Pubic lice, also known as crabs, are a common sexually transmitted infection, passed through close body contact. They can cause a lot of irritation and itching and are generally very uncomfortable.
However, it is possible to treat pubic lice effectively, and knowing the causes, symptoms and treatments can help you to deal with the infestation quickly.
What are pubic lice?
- Pubic lice are small, blood sucking insects that live in coarse hair, including:
- Pubic hair (most common)
- Underarm or leg hair
- Chest, abdomen or lower back hair
- Thick facial hair such as beards or moustaches
- Eyelashes and eyebrows
- Pubic lice are different to head lice and do not live in hair on the head.
- When the lice make it into your pubic hair, they lay eggs which stick to the hairs.
- Pubic lice are sometimes also called crabs, because their two front legs, which they use to hold onto the base of the hair, resemble the claws of a crab.
- Adult pubic lice are very small and difficult to see at only 2mm long fully grown.
Symptoms of pubic lice
There are a number of symptoms to look out for that indicate that you might have pubic lice or crabs
- Itchy red spots caused by an alleric reaction to the saliva and droppings of the lice. Itching can take 1-3 weeks to develop, and is usually worse at night.
- Finding the small insects on your body.
- Inflammation of the area from scratching.
- Black or brown powder on your skin or underwear (louse droppings).
- Blue spots or specks of blood caused by bites.
- Nits (empty egg shells) attached to the base of the hairs.
Causes of pubic lice
Lice crawl from one hair to another and cannot jump, fly or swim. Pubic lice are caught through close body contact with someone who already has a crabs infestation.
- Pubic lice are most commonly passed through close sexual contact, including vaginal, oral, and anal sex.
- Other close personal contact may result in lice being passed from one person to another.
- Condoms and other forms of contraception cannot protect you from catching pubic lice. However, you should still use a condom to prevent against other STIs.
- It's very rare for pubic lice to be spread through things like clothes, towels or sheets. However, it may be possible, so it's best to make sure everything is washed to avoid spreading the lice to anyone else.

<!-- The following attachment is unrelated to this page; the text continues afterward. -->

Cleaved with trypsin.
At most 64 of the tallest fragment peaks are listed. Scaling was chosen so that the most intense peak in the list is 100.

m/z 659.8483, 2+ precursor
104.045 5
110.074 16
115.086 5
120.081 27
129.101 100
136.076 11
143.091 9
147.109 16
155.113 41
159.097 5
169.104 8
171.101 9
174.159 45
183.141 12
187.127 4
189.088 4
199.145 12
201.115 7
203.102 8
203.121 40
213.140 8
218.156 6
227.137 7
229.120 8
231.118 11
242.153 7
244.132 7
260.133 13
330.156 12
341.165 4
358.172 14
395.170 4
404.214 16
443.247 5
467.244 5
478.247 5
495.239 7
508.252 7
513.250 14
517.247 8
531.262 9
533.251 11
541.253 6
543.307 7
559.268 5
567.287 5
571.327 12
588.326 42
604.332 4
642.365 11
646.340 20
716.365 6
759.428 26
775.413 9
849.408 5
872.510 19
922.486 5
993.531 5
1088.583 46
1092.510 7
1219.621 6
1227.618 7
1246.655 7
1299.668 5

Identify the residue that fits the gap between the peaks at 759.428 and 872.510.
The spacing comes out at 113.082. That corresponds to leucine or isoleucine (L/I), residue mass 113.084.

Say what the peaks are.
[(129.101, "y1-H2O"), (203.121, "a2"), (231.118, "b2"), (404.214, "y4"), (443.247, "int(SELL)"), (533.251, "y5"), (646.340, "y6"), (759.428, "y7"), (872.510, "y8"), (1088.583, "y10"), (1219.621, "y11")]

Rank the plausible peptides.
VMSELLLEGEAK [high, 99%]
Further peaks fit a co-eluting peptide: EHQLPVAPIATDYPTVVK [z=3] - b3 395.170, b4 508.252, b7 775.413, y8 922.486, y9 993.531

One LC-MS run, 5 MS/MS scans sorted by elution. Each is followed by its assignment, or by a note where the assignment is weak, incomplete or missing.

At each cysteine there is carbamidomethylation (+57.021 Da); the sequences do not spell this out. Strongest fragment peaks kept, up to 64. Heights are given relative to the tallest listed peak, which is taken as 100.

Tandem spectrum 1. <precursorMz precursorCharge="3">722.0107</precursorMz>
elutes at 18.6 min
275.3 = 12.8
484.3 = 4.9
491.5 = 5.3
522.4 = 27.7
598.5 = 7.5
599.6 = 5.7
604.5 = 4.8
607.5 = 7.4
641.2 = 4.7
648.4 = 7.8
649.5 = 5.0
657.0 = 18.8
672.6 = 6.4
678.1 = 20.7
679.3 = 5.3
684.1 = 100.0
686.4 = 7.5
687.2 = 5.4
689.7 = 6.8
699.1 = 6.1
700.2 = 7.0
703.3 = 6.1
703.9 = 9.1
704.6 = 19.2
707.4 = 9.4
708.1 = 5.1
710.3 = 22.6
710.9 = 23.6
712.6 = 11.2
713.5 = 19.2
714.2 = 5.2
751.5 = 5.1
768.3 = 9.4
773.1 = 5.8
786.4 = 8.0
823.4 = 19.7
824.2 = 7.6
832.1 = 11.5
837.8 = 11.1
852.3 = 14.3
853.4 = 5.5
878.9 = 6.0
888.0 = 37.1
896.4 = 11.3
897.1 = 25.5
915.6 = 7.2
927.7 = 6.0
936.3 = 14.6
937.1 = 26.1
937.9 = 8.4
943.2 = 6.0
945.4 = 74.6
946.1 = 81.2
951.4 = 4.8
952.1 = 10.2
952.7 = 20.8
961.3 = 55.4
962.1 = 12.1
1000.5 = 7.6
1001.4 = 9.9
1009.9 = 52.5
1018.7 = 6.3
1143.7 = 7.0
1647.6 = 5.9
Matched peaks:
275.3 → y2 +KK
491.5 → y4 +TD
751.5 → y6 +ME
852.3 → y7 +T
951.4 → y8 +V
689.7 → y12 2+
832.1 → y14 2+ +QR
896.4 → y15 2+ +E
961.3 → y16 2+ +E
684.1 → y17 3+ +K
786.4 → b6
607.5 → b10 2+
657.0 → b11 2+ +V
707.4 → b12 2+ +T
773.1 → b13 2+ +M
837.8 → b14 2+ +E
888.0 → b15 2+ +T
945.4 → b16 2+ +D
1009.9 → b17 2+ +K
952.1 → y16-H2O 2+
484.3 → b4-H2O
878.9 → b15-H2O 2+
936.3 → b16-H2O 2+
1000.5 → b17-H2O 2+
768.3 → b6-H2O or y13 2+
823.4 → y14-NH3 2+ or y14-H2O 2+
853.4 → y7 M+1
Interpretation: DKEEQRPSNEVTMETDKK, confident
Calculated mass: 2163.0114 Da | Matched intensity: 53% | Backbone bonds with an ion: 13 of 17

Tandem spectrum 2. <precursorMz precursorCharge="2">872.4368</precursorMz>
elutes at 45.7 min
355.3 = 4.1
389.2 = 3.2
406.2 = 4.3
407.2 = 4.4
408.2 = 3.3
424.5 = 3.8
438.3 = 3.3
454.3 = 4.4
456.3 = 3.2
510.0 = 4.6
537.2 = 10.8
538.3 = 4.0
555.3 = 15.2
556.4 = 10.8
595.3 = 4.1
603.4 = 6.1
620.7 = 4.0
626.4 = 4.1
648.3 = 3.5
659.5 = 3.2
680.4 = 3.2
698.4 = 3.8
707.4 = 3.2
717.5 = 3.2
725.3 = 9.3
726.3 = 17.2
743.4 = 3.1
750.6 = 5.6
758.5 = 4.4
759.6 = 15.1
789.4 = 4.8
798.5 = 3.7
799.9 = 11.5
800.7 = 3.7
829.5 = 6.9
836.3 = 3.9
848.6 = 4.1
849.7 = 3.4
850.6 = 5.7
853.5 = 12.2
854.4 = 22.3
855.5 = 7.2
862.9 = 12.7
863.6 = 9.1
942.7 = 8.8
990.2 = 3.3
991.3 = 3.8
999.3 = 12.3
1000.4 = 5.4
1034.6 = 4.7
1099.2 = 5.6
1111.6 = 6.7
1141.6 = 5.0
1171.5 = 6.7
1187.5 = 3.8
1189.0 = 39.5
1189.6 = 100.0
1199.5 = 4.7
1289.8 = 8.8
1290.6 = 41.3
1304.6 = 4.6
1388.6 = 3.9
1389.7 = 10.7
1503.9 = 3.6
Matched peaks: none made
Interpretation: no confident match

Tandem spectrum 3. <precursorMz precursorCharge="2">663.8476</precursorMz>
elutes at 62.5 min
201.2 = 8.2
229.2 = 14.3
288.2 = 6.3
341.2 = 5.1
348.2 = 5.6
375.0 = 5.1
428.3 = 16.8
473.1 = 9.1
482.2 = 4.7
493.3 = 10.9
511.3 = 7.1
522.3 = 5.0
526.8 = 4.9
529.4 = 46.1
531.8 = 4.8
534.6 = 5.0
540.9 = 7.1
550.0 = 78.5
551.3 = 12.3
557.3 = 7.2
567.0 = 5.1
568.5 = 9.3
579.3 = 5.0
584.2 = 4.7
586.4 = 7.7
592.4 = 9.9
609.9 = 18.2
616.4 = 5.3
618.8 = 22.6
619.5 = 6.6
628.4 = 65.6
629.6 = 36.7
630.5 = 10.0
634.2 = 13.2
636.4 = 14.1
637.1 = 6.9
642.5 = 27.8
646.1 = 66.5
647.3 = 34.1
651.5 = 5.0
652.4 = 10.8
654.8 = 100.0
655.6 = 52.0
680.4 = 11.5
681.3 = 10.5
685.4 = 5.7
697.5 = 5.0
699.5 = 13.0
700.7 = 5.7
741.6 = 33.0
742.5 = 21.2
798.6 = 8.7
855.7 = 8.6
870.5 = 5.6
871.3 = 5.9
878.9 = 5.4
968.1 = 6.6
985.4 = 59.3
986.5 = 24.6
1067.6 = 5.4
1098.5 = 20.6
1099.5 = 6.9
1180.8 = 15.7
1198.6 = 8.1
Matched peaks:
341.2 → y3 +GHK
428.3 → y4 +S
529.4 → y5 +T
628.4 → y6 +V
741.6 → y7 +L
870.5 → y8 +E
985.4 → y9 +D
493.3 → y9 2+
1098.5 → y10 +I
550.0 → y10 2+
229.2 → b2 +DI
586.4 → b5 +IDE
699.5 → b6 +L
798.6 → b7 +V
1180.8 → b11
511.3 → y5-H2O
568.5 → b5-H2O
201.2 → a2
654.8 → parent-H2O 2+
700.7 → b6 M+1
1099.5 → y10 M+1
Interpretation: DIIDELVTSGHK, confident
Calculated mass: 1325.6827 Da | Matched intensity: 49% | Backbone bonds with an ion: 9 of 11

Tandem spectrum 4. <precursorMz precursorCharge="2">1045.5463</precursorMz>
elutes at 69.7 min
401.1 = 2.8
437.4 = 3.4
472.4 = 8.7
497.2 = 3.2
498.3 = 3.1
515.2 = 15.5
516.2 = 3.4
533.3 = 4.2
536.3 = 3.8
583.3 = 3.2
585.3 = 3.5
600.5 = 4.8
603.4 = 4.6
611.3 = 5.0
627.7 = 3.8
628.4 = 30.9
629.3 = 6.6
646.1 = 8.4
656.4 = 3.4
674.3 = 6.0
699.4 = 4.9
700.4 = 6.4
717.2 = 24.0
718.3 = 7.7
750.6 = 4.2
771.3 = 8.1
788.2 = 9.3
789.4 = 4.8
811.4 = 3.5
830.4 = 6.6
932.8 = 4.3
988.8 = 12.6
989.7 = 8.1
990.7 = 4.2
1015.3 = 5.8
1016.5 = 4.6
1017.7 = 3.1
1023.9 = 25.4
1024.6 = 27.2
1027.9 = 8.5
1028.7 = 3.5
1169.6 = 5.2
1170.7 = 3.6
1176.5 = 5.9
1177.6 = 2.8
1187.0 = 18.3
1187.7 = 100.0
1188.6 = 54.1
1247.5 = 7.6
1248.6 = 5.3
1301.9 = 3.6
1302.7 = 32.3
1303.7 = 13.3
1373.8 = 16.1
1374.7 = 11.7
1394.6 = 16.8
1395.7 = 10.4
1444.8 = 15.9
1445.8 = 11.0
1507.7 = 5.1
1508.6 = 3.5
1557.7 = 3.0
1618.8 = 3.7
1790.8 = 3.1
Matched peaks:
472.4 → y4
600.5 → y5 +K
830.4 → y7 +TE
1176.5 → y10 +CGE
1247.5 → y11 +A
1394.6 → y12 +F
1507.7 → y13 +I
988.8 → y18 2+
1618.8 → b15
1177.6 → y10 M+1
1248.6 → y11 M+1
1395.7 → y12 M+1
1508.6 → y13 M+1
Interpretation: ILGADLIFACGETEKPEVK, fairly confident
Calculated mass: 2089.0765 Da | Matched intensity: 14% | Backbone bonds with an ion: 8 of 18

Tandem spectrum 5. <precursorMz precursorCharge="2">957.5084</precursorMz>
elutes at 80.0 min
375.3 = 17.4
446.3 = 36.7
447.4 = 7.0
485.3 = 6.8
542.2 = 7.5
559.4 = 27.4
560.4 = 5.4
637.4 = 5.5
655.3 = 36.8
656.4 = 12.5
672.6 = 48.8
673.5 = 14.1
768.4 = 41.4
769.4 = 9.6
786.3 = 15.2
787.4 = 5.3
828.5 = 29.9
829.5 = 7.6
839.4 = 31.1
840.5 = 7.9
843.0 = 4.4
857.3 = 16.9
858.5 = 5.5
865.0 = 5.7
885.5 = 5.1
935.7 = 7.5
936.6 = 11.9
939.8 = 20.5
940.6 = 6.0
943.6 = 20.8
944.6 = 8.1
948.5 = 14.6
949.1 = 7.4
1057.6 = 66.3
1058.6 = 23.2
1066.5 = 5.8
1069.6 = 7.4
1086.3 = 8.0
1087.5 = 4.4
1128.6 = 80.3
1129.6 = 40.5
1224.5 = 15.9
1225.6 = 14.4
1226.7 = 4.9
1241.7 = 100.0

Treatment for pubic lice
As soon as you discover you have pubic lice, you should treat it right away to avoid spreading them to anyone else.
- Pubic lice are treated using an insecticide lotion, cream or shampoo.
- All treatments will have their own set of instructions, but most will be applied to your whole body to ensure all of the lice are removed. The lotion will be left on for 12-24 hours and then washed off.
- This treatment will then be repeated after 3-7 days to make sure any lice that had not hatched before the first treatment are killed off.
- After treatment, put on clean underwear and clothing.
- To make sure any remaining lice or nits are killed off, machine wash any clothing (at 50 degrees or higher), towels or bedding that were used 2-3 days before treatment.
- There are also special treatments for the eyelashes, so make sure to ask for this if you need it. Do not use the other lotion on your eyes.
- Your partner or anyone you came into close contact with should also be treated for pubic lice at the same time.
If you have been infested with pubic lice, then you should also have an STI test to make sure no other sexually transmitted infections were passed onto you. Click here for a list of free STI clinics around Ireland.
How do I prevent pubic lice?
As there are no methods of contraception that protect against pubic lice, the only way to reduce the risk is by keeping your number of sexual partners to a minimum, discussing with all of your partners how you want to prevent STIs, and ensure you and your partner have an STI check-up.
It is best to avoid any sexual contact with partners until all have been checked for pubic lice and/or treated. This helps to avoid a persistent infestation.
Remember: The age of sexual consent in Ireland is 17. If you're over 16, you can consent to medical treatment including any treatment or tests needed.